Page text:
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Influential group of MPs launches inquiry into prison healthcare including staff wellbeing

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An influential committee of MPs has launched an inquiry into the effectiveness of prison healthcare services in meeting the needs of inmates, including those with long-term conditions.

The investigation by the Commons health and social care committee comes amid ongoing concern about a range of issues, such as high rates of self-harm and suicide, the care of older prisoners, and the recruitment and training of the prison healthcare workforce.

Last year, the Royal College of Nursing warned that the safety of nurses working in prisons was being put at risk because prisons had become “dangerous, overcrowded warehouses”. Attacks on prison staff had increased and the number of nurses willing to work in prisons had plummeted as a result.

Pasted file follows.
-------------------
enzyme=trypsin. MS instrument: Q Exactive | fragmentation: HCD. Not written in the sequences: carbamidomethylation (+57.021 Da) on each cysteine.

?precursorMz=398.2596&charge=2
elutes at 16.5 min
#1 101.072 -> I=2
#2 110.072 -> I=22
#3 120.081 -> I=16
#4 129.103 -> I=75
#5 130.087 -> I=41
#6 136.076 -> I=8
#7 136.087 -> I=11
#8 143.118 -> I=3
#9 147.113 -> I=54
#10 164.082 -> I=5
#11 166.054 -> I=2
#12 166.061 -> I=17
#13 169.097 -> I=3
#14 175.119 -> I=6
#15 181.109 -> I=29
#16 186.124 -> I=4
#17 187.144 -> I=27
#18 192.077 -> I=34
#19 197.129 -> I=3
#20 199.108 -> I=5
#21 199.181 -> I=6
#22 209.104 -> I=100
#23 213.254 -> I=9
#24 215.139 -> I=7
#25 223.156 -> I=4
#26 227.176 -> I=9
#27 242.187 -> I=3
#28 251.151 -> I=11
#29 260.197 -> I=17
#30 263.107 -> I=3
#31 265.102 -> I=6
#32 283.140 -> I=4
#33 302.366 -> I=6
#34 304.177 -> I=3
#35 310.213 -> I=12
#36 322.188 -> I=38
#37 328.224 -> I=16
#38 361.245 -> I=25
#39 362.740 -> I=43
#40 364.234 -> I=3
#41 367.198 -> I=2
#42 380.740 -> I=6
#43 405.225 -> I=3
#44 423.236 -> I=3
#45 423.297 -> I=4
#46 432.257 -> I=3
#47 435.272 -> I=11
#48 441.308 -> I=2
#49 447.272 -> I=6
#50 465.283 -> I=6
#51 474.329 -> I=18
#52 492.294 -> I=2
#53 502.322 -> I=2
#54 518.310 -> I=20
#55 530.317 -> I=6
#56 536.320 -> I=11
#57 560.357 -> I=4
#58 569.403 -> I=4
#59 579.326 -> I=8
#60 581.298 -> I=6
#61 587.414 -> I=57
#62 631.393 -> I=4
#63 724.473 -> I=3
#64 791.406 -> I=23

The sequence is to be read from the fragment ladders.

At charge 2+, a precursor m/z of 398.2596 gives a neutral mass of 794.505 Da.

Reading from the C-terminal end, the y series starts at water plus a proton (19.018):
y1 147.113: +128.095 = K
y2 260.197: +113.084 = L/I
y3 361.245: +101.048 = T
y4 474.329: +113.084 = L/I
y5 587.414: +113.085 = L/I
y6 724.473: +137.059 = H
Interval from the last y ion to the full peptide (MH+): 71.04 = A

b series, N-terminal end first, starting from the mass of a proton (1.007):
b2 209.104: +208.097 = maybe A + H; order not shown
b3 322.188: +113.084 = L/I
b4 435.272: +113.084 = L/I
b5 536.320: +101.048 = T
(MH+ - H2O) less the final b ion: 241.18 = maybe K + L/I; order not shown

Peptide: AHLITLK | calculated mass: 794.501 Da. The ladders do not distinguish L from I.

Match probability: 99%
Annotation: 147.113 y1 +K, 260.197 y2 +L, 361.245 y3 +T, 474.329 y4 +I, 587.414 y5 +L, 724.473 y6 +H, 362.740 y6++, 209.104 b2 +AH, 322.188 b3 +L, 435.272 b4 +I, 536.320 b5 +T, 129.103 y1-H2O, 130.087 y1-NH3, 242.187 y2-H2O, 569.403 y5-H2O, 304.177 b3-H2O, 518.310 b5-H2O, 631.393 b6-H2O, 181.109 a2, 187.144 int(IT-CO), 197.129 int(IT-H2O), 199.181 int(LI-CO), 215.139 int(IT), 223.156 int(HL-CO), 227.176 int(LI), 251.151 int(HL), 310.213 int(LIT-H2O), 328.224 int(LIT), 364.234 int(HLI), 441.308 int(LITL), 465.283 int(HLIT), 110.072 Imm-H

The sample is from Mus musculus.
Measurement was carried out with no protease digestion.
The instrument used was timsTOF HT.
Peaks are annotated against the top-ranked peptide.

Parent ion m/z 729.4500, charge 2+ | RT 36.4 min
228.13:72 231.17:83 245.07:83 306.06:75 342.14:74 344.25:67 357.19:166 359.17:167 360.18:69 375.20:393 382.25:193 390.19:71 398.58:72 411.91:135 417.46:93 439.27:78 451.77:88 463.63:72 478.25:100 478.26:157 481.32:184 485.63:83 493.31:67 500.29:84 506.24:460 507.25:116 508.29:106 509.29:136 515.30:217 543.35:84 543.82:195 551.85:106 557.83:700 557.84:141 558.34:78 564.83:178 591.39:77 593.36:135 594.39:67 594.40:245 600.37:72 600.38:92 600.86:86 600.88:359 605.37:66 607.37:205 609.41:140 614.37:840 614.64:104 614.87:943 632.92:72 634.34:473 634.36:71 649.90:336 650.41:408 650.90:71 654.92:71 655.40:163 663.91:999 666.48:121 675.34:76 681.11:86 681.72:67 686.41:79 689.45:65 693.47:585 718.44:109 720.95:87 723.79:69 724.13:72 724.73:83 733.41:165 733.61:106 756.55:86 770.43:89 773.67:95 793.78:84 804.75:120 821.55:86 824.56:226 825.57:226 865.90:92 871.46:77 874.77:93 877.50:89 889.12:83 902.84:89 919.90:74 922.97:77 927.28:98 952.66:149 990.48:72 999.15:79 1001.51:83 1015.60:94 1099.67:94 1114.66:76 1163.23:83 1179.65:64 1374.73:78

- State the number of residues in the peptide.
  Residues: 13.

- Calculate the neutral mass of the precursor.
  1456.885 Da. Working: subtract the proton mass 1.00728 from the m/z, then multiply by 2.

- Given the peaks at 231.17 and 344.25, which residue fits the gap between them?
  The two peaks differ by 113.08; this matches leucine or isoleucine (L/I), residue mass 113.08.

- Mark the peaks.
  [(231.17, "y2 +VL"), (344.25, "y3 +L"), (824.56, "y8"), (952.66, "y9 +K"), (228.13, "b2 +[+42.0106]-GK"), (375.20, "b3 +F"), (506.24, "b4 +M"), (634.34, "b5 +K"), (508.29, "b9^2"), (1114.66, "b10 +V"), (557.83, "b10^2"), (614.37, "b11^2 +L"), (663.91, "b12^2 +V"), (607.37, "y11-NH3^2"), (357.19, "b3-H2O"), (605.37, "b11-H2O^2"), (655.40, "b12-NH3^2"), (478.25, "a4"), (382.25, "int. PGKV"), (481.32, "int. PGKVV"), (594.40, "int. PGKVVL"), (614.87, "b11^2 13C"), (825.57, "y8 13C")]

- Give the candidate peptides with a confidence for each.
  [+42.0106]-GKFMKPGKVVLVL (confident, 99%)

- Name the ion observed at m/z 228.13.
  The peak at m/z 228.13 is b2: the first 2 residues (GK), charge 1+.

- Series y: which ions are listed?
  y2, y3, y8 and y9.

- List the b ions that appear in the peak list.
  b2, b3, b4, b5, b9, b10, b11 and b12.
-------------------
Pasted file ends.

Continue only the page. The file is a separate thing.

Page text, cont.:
Meanwhile, a 2017 report by the Centre for Mental Health and Howard League for Penal Reform raised concerns about the adequacy of training for mental health nurses working in prisons, especially when it came to working with prisoners at risk of suicide and providing acute care.

The inquiry will look at the way prisons and prison healthcare services look after the physical, mental and social care needs of prisoners.

It will include examining how well the system caters for those with long-term conditions, disabilities and social care needs like dementia, as well as dealing with urgent and emergency health issues.

Other key areas for investigation include the impact of the prison environment on the physical, mental and social wellbeing of prisoners and prison staff, including levels of violence and drug use.

The inquiry will also look at the commissioning and regulation of prison healthcare services.

The committee will first gather written evidence with submissions due in by 21 May. It expects to start hearing evidence in person in June.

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